A guest commentary
Mongolia is using its newly exploited mineral wealth to reform its social services. While the government should be applauded for looking to the future, it is a challenge ensuring the changes don’t come at the expense of the majority of people in this vast and rural country. Mongolia’s unique population structure creates especially difficult conditions for schools, which are frequently over-crowded in the capital, Ulaanbaatar, but must accommodate sparse and highly dispersed populations elsewhere.
Mongolia’s approach to education reform appears to be quite similar to efforts in Kazakhstan, another natural resource-rich Central Asian state. Both countries are working with prestigious Cambridge University to develop a small network of elite schools that will serve the most academically successful students in the capital city and regional centers. The goal seems to be to develop schools to match their elite counterparts in developed countries quickly—a sort of superficial European renovation for the education system. Both countries also envision the good teaching practices that Cambridge consultants help develop and implement to trickle down to the rest of the education system.
But education reform does not trickle without a concerted effort and well-coordinated plan, which the Ministry of Education currently lacks. The government must also be willing to commit significant resources to build and equip new schools, renovate existing infrastructure, and train teachers. For example, class sizes in the elite schools are to be capped at 25 students with a teacher and teaching assistant. A typical school in Ulaanbaatar has class sizes upwards of 40 students per teacher with no teaching assistants. Even if teachers in typical schools receive additional training from the new program, it will be difficult for them to implement strategies designed for much smaller classes.
Ulaanbaatar-based NGOs dedicated to education worry that public schools lack adequate financing, teachers are poorly paid, schools and dormitories are severely under-resourced, and thousands of children don’t even attend school. They fear that the huge investment required by the new elite schools will divert resources from public schools.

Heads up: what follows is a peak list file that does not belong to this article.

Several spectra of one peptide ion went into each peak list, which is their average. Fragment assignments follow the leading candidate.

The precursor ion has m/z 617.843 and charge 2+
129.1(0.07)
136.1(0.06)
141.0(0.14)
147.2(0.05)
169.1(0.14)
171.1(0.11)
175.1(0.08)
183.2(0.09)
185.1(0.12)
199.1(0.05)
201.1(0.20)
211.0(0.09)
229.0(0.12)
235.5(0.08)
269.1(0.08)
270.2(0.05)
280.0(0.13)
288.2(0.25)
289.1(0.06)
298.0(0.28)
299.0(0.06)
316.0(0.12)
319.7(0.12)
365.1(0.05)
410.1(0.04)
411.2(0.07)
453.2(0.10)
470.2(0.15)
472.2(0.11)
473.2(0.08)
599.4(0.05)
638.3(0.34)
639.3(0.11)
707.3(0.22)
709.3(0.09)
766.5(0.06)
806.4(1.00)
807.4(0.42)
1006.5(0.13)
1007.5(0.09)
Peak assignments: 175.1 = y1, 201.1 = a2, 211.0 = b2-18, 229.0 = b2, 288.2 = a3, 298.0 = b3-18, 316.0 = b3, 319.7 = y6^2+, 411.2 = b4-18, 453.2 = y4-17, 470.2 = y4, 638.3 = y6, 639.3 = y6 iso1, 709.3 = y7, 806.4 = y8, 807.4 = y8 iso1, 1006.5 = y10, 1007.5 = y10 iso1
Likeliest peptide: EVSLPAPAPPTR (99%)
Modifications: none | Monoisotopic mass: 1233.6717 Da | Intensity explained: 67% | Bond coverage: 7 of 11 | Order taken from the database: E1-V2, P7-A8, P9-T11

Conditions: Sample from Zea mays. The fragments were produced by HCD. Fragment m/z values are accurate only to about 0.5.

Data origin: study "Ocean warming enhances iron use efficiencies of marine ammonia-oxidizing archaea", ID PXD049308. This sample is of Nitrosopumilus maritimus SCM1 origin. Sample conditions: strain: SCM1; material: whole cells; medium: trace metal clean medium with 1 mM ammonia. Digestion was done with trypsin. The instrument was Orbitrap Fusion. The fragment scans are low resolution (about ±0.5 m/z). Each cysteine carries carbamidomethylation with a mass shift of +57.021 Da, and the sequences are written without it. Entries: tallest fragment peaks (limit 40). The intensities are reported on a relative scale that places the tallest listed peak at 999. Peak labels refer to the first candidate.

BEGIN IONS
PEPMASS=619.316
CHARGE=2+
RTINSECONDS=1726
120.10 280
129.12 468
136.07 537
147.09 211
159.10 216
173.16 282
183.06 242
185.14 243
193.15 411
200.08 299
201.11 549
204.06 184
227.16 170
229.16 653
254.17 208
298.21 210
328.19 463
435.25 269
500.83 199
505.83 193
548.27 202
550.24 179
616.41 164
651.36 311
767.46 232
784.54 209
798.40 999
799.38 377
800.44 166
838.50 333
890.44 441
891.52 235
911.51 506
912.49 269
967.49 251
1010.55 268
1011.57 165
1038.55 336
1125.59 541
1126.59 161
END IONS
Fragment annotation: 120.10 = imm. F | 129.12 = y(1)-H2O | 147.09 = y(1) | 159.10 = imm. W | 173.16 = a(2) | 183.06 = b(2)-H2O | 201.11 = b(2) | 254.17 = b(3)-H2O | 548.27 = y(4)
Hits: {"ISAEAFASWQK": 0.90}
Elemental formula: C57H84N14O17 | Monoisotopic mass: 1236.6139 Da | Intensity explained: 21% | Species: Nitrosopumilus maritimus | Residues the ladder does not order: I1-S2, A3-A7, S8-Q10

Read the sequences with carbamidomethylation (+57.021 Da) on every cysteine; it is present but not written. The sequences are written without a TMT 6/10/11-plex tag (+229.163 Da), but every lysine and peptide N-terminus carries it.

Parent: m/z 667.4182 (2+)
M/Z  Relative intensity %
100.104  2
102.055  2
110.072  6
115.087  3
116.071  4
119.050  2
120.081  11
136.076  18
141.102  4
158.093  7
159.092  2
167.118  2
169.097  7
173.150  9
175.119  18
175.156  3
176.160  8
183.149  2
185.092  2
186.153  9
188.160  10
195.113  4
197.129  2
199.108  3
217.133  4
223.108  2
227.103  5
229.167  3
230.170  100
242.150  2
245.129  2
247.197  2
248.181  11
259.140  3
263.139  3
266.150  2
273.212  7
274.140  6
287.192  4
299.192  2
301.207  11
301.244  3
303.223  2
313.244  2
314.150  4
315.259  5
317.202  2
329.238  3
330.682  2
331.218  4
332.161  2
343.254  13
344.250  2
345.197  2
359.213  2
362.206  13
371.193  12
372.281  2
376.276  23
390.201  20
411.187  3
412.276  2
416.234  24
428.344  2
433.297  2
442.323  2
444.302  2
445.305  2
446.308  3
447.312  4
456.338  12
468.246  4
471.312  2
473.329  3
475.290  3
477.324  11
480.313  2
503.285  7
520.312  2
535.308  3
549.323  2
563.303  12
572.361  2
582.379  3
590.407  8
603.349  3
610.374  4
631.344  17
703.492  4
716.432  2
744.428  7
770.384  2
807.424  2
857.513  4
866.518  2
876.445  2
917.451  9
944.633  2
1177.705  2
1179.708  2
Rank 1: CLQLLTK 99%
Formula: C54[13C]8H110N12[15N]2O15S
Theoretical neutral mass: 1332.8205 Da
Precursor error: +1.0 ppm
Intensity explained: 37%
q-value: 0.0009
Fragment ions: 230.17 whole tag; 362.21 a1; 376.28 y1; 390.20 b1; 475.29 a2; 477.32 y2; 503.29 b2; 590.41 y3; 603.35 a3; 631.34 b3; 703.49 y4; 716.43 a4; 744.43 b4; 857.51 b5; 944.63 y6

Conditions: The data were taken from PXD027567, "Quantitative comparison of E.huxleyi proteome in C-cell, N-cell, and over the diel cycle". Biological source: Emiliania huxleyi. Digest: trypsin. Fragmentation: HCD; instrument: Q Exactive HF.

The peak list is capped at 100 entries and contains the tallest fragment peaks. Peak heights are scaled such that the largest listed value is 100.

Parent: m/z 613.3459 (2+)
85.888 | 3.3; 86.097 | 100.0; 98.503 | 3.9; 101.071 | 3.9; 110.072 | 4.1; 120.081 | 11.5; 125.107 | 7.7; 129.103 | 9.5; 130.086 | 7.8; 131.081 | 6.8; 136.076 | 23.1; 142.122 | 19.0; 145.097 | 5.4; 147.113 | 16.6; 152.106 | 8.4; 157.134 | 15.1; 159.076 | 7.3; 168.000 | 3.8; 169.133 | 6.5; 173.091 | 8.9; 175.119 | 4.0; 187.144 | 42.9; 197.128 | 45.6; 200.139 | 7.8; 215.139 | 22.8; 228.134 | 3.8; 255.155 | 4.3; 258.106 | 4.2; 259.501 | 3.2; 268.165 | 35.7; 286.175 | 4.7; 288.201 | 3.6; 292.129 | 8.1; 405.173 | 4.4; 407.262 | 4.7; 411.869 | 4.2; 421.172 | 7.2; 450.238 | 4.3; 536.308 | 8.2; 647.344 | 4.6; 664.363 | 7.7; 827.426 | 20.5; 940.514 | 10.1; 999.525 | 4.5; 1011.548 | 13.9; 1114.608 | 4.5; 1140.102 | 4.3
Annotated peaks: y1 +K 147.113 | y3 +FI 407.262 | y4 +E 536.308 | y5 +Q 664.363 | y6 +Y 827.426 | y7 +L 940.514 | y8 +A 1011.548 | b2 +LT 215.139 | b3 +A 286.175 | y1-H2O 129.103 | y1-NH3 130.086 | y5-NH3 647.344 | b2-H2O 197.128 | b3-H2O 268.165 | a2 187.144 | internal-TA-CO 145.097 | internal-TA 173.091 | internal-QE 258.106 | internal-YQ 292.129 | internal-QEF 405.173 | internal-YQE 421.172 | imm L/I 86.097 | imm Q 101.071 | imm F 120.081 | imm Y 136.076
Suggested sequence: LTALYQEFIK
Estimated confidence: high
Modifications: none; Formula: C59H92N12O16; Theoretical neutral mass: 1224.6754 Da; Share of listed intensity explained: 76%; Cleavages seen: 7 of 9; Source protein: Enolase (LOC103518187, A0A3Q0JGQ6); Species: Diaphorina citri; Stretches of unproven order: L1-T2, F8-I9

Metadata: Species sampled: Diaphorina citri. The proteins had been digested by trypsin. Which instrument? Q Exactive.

Even without the challenges of scaling-up practices that are designed for well-resourced pilot sites, separating academically successful children into an elite system raises serious concerns about equity. Though Mongolia’s legislators have backed away from a proposal to charge fees for parents who send their children to the elite schools after civil society advocates raised concerns about discrimination against children from poor families, this type of two-tiered system is inherently discriminatory.
Selecting and sorting students based on narrow measures of academic achievement, like admissions tests, tends to deepen social inequalities by favoring children who have been well prepared through preschool programs and family experience. Thus, children living in poverty, children in rural areas without access to preschool, minority and minority-language children, and children with disabilities are at an immediate disadvantage, and certain not to test into the elite schools.
Research by the OECD shows that countries with greater equity in their education systems produce better outcomes for all children than those that sort and track their students. If education reform in Mongolia is to pave the way for prosperity and social cohesion, as the Ministry of Education promises, policies must direct resources to the children who need them most, not a small elite.
Editor’s Note: Kate Lapham is Senior Program Manager for the Open Society Education Support Program. ESP and EurasiaNet both operate under the auspices of the Open Society Foundations.